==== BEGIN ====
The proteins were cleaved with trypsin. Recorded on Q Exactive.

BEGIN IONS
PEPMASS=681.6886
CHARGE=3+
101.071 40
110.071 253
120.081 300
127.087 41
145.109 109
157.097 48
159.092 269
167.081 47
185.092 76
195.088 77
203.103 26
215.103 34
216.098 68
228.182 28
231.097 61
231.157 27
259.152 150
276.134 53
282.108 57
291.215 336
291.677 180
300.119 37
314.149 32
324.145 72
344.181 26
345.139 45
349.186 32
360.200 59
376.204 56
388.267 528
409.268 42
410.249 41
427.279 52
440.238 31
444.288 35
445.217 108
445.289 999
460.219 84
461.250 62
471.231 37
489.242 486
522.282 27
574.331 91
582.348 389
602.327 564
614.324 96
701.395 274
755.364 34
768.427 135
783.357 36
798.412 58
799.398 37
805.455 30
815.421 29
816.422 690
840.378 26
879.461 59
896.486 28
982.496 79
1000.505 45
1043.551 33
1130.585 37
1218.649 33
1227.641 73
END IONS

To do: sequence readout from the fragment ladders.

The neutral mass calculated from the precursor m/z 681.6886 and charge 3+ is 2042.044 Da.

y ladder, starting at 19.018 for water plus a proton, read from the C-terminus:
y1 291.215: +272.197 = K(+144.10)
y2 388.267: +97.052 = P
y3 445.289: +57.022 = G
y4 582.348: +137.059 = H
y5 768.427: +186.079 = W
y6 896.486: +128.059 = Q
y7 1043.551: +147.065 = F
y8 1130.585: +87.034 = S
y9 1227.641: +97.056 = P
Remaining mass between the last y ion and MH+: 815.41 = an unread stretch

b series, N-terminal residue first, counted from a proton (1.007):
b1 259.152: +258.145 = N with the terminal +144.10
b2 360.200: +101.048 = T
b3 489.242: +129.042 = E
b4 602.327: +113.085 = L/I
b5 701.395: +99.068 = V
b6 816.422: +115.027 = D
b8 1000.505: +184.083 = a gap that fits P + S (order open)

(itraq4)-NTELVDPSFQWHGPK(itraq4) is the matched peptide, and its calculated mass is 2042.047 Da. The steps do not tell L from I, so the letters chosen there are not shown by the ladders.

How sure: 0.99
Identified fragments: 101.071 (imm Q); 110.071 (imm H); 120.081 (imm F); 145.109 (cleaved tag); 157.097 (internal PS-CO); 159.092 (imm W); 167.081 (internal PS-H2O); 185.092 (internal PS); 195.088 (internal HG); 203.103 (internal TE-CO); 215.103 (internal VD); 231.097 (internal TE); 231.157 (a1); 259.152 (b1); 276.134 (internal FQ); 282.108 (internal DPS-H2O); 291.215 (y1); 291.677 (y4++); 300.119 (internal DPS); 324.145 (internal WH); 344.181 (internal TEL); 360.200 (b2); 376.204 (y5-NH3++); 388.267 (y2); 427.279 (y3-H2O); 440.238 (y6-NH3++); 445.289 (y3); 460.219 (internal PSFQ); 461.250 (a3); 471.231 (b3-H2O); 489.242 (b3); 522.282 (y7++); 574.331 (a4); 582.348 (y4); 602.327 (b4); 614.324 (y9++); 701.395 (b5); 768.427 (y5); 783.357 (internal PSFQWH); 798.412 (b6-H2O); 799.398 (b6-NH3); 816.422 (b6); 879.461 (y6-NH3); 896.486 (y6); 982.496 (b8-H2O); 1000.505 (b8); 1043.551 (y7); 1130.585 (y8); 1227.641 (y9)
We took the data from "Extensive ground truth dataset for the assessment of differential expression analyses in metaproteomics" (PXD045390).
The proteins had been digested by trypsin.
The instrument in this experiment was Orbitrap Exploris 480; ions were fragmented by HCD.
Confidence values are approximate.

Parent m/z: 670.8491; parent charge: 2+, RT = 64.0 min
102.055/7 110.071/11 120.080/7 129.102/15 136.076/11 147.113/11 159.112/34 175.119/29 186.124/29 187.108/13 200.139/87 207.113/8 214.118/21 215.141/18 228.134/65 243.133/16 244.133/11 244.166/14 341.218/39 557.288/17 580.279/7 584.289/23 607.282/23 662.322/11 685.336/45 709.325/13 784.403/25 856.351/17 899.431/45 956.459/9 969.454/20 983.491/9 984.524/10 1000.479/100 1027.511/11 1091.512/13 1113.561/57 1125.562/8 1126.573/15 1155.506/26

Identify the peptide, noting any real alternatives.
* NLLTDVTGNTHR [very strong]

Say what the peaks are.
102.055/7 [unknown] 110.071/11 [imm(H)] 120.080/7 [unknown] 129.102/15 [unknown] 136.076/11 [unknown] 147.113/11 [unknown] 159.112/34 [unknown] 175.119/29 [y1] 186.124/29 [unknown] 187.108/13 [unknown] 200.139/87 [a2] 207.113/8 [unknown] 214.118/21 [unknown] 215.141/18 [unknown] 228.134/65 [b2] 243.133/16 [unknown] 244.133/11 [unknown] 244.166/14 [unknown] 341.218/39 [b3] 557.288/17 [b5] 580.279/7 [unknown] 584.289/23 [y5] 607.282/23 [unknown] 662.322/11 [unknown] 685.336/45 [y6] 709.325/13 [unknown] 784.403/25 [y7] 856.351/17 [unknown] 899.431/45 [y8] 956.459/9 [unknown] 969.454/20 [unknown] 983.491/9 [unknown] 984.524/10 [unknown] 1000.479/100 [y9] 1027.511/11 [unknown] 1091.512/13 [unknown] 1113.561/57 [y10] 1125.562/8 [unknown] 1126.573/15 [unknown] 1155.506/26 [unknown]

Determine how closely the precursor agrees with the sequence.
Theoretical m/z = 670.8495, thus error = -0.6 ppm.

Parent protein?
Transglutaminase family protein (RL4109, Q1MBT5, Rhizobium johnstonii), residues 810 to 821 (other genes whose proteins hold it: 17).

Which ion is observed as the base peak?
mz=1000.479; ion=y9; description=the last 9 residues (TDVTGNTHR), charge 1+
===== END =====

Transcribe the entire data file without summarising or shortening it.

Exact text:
The proteins were cleaved with trypsin. Recorded on Q Exactive.

BEGIN IONS
PEPMASS=681.6886
CHARGE=3+
101.071 40
110.071 253
120.081 300
127.087 41
145.109 109
157.097 48
159.092 269
167.081 47
185.092 76
195.088 77
203.103 26
215.103 34
216.098 68
228.182 28
231.097 61
231.157 27
259.152 150
276.134 53
282.108 57
291.215 336
291.677 180
300.119 37
314.149 32
324.145 72
344.181 26
345.139 45
349.186 32
360.200 59
376.204 56
388.267 528
409.268 42
410.249 41
427.279 52
440.238 31
444.288 35
445.217 108
445.289 999
460.219 84
461.250 62
471.231 37
489.242 486
522.282 27
574.331 91
582.348 389
602.327 564
614.324 96
701.395 274
755.364 34
768.427 135
783.357 36
798.412 58
799.398 37
805.455 30
815.421 29
816.422 690
840.378 26
879.461 59
896.486 28
982.496 79
1000.505 45
1043.551 33
1130.585 37
1218.649 33
1227.641 73
END IONS

To do: sequence readout from the fragment ladders.

The neutral mass calculated from the precursor m/z 681.6886 and charge 3+ is 2042.044 Da.

y ladder, starting at 19.018 for water plus a proton, read from the C-terminus:
y1 291.215: +272.197 = K(+144.10)
y2 388.267: +97.052 = P
y3 445.289: +57.022 = G
y4 582.348: +137.059 = H
y5 768.427: +186.079 = W
y6 896.486: +128.059 = Q
y7 1043.551: +147.065 = F
y8 1130.585: +87.034 = S
y9 1227.641: +97.056 = P
Remaining mass between the last y ion and MH+: 815.41 = an unread stretch

b series, N-terminal residue first, counted from a proton (1.007):
b1 259.152: +258.145 = N with the terminal +144.10
b2 360.200: +101.048 = T
b3 489.242: +129.042 = E
b4 602.327: +113.085 = L/I
b5 701.395: +99.068 = V
b6 816.422: +115.027 = D
b8 1000.505: +184.083 = a gap that fits P + S (order open)

(itraq4)-NTELVDPSFQWHGPK(itraq4) is the matched peptide, and its calculated mass is 2042.047 Da. The steps do not tell L from I, so the letters chosen there are not shown by the ladders.

How sure: 0.99
Identified fragments: 101.071 (imm Q); 110.071 (imm H); 120.081 (imm F); 145.109 (cleaved tag); 157.097 (internal PS-CO); 159.092 (imm W); 167.081 (internal PS-H2O); 185.092 (internal PS); 195.088 (internal HG); 203.103 (internal TE-CO); 215.103 (internal VD); 231.097 (internal TE); 231.157 (a1); 259.152 (b1); 276.134 (internal FQ); 282.108 (internal DPS-H2O); 291.215 (y1); 291.677 (y4++); 300.119 (internal DPS); 324.145 (internal WH); 344.181 (internal TEL); 360.200 (b2); 376.204 (y5-NH3++); 388.267 (y2); 427.279 (y3-H2O); 440.238 (y6-NH3++); 445.289 (y3); 460.219 (internal PSFQ); 461.250 (a3); 471.231 (b3-H2O); 489.242 (b3); 522.282 (y7++); 574.331 (a4); 582.348 (y4); 602.327 (b4); 614.324 (y9++); 701.395 (b5); 768.427 (y5); 783.357 (internal PSFQWH); 798.412 (b6-H2O); 799.398 (b6-NH3); 816.422 (b6); 879.461 (y6-NH3); 896.486 (y6); 982.496 (b8-H2O); 1000.505 (b8); 1043.551 (y7); 1130.585 (y8); 1227.641 (y9)
We took the data from "Extensive ground truth dataset for the assessment of differential expression analyses in metaproteomics" (PXD045390).
The proteins had been digested by trypsin.
The instrument in this experiment was Orbitrap Exploris 480; ions were fragmented by HCD.
Confidence values are approximate.

Parent m/z: 670.8491; parent charge: 2+, RT = 64.0 min
102.055/7 110.071/11 120.080/7 129.102/15 136.076/11 147.113/11 159.112/34 175.119/29 186.124/29 187.108/13 200.139/87 207.113/8 214.118/21 215.141/18 228.134/65 243.133/16 244.133/11 244.166/14 341.218/39 557.288/17 580.279/7 584.289/23 607.282/23 662.322/11 685.336/45 709.325/13 784.403/25 856.351/17 899.431/45 956.459/9 969.454/20 983.491/9 984.524/10 1000.479/100 1027.511/11 1091.512/13 1113.561/57 1125.562/8 1126.573/15 1155.506/26

Identify the peptide, noting any real alternatives.
* NLLTDVTGNTHR [very strong]

Say what the peaks are.
102.055/7 [unknown] 110.071/11 [imm(H)] 120.080/7 [unknown] 129.102/15 [unknown] 136.076/11 [unknown] 147.113/11 [unknown] 159.112/34 [unknown] 175.119/29 [y1] 186.124/29 [unknown] 187.108/13 [unknown] 200.139/87 [a2] 207.113/8 [unknown] 214.118/21 [unknown] 215.141/18 [unknown] 228.134/65 [b2] 243.133/16 [unknown] 244.133/11 [unknown] 244.166/14 [unknown] 341.218/39 [b3] 557.288/17 [b5] 580.279/7 [unknown] 584.289/23 [y5] 607.282/23 [unknown] 662.322/11 [unknown] 685.336/45 [y6] 709.325/13 [unknown] 784.403/25 [y7] 856.351/17 [unknown] 899.431/45 [y8] 956.459/9 [unknown] 969.454/20 [unknown] 983.491/9 [unknown] 984.524/10 [unknown] 1000.479/100 [y9] 1027.511/11 [unknown] 1091.512/13 [unknown] 1113.561/57 [y10] 1125.562/8 [unknown] 1126.573/15 [unknown] 1155.506/26 [unknown]

Determine how closely the precursor agrees with the sequence.
Theoretical m/z = 670.8495, thus error = -0.6 ppm.

Parent protein?
Transglutaminase family protein (RL4109, Q1MBT5, Rhizobium johnstonii), residues 810 to 821 (other genes whose proteins hold it: 17).

Which ion is observed as the base peak?
mz=1000.479; ion=y9; description=the last 9 residues (TDVTGNTHR), charge 1+